We agree with defendant that these statements in isolation could be interpreted to contain implicit promises or threats; but viewed in context, and in light of defendant’s voir dire testimony, they do not mandate a conclusion that defendant’s statements were coerced. We first note that many of Crawford’s statements were ambiguous; it was often not at all clear exactly what he was saying. Further, there were clearly times when Crawford was simply urging defendant to confess in order to ease his conscience. He stated, for example, “And you’re going to feel better when you tell the whole thing and what led up to it,” and, “It’s going to be like a big weight has lifted off of you when you tell your side of it.”
Moreover, defendant’s voir dire testimony tends to belie the assertion that his confession was coerced. On voir dire he stated that he did not feel Crawford was threatening him, and he never stated that he interpreted Crawford’s statements to mean that he would be treated better by the criminal justice system if he confessed. We believe defendant’s testimony falls considerably short of establishing that defendant was led to believe that the criminal justice system *224would treat him more favorably if he confessed to the murder of his wife.
Looking to the totality of the circumstances, we conclude that defendant’s “independent will was not overcome, so as to induce a confession that he was not otherwise disposed to make, by mental or psychological coercion or pressure.” Jackson, 308 N.C. at 582, 304 S.E.2d at 152-53.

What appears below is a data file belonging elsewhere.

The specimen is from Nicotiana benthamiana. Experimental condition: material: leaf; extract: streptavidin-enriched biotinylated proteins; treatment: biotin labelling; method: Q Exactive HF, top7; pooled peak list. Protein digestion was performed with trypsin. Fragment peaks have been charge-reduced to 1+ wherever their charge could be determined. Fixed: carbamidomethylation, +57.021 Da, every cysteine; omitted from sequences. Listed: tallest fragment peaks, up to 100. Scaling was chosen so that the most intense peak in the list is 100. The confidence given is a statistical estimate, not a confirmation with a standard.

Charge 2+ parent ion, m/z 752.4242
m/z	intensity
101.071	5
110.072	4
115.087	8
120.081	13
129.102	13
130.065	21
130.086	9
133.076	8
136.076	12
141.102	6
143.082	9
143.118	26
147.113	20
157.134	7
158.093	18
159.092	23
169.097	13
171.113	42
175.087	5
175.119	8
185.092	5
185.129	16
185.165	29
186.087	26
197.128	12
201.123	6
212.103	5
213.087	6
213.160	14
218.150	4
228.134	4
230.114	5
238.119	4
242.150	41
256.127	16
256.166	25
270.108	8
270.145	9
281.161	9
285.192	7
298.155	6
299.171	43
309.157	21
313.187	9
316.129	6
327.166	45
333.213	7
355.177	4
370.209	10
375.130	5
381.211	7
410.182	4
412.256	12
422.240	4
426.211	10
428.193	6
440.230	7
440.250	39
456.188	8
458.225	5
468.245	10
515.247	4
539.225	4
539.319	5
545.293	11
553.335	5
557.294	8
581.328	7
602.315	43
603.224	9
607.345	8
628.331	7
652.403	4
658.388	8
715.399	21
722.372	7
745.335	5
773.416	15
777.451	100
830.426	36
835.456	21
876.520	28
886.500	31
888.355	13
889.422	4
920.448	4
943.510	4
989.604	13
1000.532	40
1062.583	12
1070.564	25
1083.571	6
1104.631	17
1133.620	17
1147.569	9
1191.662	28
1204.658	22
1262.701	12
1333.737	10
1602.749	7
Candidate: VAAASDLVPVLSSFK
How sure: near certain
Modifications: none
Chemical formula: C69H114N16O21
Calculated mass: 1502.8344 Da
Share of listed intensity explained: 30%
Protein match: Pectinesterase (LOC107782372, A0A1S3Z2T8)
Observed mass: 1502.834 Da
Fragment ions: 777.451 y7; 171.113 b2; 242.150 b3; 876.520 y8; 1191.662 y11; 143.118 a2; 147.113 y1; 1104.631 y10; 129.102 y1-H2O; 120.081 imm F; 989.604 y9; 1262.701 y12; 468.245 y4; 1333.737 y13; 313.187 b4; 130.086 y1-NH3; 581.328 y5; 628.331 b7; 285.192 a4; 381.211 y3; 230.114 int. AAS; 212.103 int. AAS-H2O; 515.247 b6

Defendant next argues that the trial court erred in denying his motion to suppress the clothes found near the home of Martin Spencer on the ground that the Miranda warnings given to defendant that morning had grown stale.2
The evidence showed that defendant was given Miranda warnings at 9:00 a.m. at the police station. At 10:00 a.m. defendant and officers left the police station in search of defendant’s clothes, which he claimed to have thrown out of his vehicle. Around noon defendant told Crawford that his clothes were at the home of a friend, Martin Spencer. Police went to the home upon defendant’s direction. Spencer took them to defendant’s clothes, which Spencer had taken into the woods near his home.
A Miranda warning does not have unlimited efficacy. State v. McZorn, 288 N.C. 417, 433, 219 S.E.2d 201, 212 (1975), vacated on other grounds, 428 U.S. 904, 49 L. Ed. 2d 1210 (1976). Where the effect of a Miranda warning becomes diluted due to the passage of time, a second warning is required. Id. Any statement obtained as a result of a custodial interrogation requiring Miranda warnings in which those warnings were not given is inadmissible. Miranda v. Arizona, 384 U.S. 436, 444, 16 L. Ed. 2d 694, 706 (1966).